Photo by Maia RosenfeldBetween scrambling to America from Nazi Germany via the Soviet Union and Switzerland and being dragged before the House Un-American Activities Committee in Washington, D.C., poet-playwright Bertolt Brecht spent a little time in Southern California. He lived briefly in Hollywood, on Argyle Avenue just north of Franklin, and also in the city of Santa Monica, on both 25th and 26th streets, paying between $40 and $50 a month in rent. That was in 1947, the same year he worked with Charles Laughton on a translation of his The Life of Galileo, which received its world premiere, starring Laughton, at the then newly refurbished Coronet Theater on La Cienega Boulevard. (The theater is still there.) Like most German-émigré scribes of that time, Brecht didn’t much care for sunny
California. Naturally, being near Hollywood, they all wanted to write screenplays,
but our movie moguls of the time didn’t take German Sturm und Drang too seriously,
nor pedantic communists for that matter. Brecht complained about the intellectual
isolation of the place, while the FBI spied on every visitor to his home and listened
in on every conversation of every meeting he engaged in. (And you thought the
Patriot Act was something new.) After double-talking HUAC into dithering confusion,
Brecht slipped away back home to Germany, by which time the Nazis had been de-fanged.
Almost 60 years later, there’s a resurgence of Brecht plays in local theater like none in recent memory — five productions so far this year: Mother Courage (Sons of Beckett Theater Company), Baal (Yale Cabaret), Happy End (Pacific Resident Theater), The Threepenny Opera (Open Fist Theater) and another Mother Courage (The Antaeus Company). The latter three are still running, and yet a third production of Mother Courage plus The Caucasian Chalk Circle are slated to appear on local stages this year. Of course, one is tempted to attribute the local Brecht revival to the German’s sardonic complaints, often set to Kurt Weill’s dissonant music, about social injustice and the folly of war. These are themes that, not to overstate the obvious, strike a certain resonance during, say, one particular week in May 2005, when a federal judge allows United Airlines to strip away promised-for-decades pensions from thousands of company employees, while legislation is in the works to reinstate debtors prisons (not seen since the days of Charles Dickens), possibly for those very UA pensioners who can no longer pay their bills. Meanwhile, another $80 billion of our taxes goes to the Mission Accomplished Iraq Project to promote democracy in the Middle East, if you believe that, which means much of the money goes to Halliburton (which just received $72 million in bonuses from the Army for its fine work), which means a good billion or two will disappear without a trace, or an explanation, or an investigation. The image of fat cats gorging while everyone else gets chased out of the kitchen is an anchoring theme in Bertolt Brecht’s work. The growing disillusion with our society’s reneging on its promise of a fair playing field might account for the resurgence of Brecht, but for that theory to hold, Brecht’s plays would be showing up in cities across America, and that’s just not so. The San Francisco Bay Area, New York City and Seattle have no Brecht playing this week. The Chicago Reader reports a mere single production of a Brecht play in the Windy City: The Caucasian Chalk Circle. This is obviously a local phenomenon. Here’s an explanation: In 2005, Los Angeles is more fine-tuned to themes of social justice and injustice than in most quarters of America. The evidence of this lies in the strongest and most organized labor movement in the country. Southern Californians are certainly no kinder or gentler than anyone else, but at the grass roots, they do seem to be angrier when hard-working people get left in the dirt. Even if they don’t win, local supermarket employees and janitors and student workers protest with unusual tenacity, and receive considerable support for it. Last year at the ballot box, the voters of modest, middle-class Inglewood — no haven for radicals — turned down Wal-Mart’s attempt to bulldoze its way past city regulations and protections. That’s rare, and the consciousness behind it might explain why Brecht is now such a welcome guest in these parts.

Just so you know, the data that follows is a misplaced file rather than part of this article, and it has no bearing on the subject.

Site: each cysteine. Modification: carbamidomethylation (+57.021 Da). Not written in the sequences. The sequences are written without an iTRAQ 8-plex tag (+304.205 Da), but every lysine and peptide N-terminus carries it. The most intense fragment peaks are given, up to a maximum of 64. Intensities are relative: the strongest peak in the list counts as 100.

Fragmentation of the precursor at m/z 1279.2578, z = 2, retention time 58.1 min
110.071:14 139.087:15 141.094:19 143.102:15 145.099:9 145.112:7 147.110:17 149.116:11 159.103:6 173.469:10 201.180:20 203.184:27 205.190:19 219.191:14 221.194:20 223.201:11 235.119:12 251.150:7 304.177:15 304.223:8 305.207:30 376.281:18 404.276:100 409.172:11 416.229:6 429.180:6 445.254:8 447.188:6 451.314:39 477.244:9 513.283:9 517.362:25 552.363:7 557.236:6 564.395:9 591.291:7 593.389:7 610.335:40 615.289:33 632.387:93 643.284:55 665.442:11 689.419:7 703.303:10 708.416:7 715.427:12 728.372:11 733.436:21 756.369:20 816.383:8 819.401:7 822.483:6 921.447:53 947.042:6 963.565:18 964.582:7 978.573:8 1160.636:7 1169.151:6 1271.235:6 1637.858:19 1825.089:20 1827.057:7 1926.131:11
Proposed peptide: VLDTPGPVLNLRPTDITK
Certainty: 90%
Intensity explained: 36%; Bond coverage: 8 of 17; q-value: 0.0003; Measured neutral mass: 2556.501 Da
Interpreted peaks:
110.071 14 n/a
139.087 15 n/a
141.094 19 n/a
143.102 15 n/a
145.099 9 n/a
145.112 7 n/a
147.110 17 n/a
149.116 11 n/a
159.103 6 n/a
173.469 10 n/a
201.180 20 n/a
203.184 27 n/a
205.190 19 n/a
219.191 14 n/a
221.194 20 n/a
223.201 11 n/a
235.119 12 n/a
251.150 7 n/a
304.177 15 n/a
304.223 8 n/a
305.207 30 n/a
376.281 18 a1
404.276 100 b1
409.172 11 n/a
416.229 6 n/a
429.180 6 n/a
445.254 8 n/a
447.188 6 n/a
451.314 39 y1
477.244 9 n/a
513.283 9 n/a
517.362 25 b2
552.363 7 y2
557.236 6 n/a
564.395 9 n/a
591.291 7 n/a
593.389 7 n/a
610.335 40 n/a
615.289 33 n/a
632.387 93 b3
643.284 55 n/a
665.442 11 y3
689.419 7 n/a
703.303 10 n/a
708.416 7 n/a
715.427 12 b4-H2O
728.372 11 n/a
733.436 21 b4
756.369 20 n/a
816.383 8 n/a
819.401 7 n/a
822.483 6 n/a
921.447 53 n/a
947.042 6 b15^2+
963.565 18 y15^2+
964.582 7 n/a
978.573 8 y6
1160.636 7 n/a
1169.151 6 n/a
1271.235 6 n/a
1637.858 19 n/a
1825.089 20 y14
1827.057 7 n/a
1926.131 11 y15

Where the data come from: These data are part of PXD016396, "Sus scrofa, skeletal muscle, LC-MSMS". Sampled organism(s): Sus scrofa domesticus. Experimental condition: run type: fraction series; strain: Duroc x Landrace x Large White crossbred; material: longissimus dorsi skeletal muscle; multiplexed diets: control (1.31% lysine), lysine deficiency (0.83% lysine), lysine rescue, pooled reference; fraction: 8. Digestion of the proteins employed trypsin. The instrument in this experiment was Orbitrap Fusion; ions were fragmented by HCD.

Pacific Resident Theater’s production of Brecht/Weill’s Happy End
(Brecht wrote the lyrics, Weill the music) opened in late January and just
got extended to mid June, though with cast changes. Written in 1929, with a book
attributed to translator Elisabeth Hauptmann, who used the named Dorothy Lane,